As school children have returned to classrooms, school districts are rethinking how outdoor spaces can support the safe return of in-person instruction and lower the risk of virus transmission.
To that end, the Los Angeles County Office of Education has published a 53-page report that provides K-12 schools with Design Guidelines for Outdoor Learning Environments. The AEC firms HMC Architects, the landscape architect AHBE|MIG, the engineering consultant IMEG, and the construction manager Bernards assisted the county in putting together this content.
“Outdoor learning has been proven to offer students a range of benefits, from enhancing engagement to reducing stress and promoting physical and psychological wellbeing,” says Dr. Debra Duardo, Los Angeles County Superintendent of Schools, in the report’s introduction. “When we take lessons outside our classroom walls, we teach our children that learning can happen anywhere and anytime, promoting lifelong curiosity.
“My commitment,” she continues, “is to advocate for a collective investment in such approaches, surrounding our most vulnerable students with the resources they need to succeed and fostering positive, healthy learning environments. Increasing opportunities for outdoor learning is essential to advancing educational equity.”
This schematic shows how various stakeholders can be engaged when devising how schools should design outdoor learning environments. Charts and graphics: Los Angeles County Office of Education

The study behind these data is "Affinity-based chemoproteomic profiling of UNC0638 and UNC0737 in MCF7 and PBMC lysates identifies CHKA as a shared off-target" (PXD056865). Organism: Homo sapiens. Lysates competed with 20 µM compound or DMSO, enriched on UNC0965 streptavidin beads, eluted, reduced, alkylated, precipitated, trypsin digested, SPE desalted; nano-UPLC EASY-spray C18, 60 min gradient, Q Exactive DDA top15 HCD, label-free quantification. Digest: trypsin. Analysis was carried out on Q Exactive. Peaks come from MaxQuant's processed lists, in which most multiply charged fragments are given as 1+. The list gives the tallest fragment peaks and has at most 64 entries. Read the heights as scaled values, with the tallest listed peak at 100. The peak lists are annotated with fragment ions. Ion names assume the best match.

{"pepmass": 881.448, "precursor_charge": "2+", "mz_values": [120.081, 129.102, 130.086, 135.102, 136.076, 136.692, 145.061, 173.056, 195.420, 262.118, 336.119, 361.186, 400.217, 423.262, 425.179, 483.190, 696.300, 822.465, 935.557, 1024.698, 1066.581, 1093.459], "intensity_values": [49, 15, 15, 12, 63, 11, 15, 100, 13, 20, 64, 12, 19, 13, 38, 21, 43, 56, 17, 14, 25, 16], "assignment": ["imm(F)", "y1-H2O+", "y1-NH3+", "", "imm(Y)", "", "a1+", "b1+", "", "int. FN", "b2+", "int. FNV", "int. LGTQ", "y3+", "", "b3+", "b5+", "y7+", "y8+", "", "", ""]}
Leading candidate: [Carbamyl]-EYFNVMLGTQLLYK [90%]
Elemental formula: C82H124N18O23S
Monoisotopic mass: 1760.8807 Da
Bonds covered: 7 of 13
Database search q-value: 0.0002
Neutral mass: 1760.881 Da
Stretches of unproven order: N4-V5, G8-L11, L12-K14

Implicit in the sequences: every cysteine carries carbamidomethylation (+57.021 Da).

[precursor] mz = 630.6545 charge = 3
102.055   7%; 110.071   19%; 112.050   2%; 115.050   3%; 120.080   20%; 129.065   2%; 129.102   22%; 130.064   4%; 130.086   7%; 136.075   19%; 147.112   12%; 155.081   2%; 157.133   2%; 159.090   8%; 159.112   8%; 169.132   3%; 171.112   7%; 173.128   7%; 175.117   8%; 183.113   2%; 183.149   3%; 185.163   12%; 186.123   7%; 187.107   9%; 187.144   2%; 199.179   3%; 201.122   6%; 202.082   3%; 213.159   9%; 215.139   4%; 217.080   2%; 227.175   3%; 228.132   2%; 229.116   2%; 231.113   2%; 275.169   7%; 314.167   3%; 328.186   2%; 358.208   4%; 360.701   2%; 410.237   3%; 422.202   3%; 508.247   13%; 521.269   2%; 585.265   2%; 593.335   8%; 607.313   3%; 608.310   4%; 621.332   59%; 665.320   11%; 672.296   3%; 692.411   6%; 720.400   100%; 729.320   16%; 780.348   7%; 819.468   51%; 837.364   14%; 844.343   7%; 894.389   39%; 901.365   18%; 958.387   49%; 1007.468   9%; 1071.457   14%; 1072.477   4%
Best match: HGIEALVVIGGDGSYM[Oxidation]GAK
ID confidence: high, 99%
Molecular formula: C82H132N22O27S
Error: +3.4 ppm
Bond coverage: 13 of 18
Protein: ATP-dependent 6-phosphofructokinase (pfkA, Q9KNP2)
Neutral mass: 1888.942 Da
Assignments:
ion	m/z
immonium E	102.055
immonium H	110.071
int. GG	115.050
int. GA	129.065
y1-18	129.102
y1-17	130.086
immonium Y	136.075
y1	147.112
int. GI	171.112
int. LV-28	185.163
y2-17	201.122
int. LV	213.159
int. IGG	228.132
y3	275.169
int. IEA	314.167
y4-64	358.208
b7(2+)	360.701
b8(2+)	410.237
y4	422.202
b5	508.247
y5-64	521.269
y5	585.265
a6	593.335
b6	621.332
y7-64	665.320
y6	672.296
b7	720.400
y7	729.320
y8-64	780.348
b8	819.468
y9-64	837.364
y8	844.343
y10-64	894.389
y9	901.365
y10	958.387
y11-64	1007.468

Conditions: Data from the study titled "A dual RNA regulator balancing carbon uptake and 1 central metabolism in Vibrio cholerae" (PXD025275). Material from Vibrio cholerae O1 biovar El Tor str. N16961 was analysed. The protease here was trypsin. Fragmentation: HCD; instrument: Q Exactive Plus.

Any guideline, the report states, begins with identifying the project team, its goals, schedule, and budget. Site assessments should include stakeholders and AEC professionals.
To encourage stakeholder engagement, the report is big on conducting workshops that establish the project’s vision, share images, and gather input. Workshops can help to keep teachers abreast of a project’s progress and serve as forums for comment about opportunities related to outdoor learning environments. The report also recommends a “student visioning exercise” in the form of a video that teachers create and show to students, to assist in customizing the learning experience.
At the conclusion of this process, districts will be able to update their Local Control and Accountability Plan to include outdoor learning, which can be incorporated into safety protocols for reopening schools.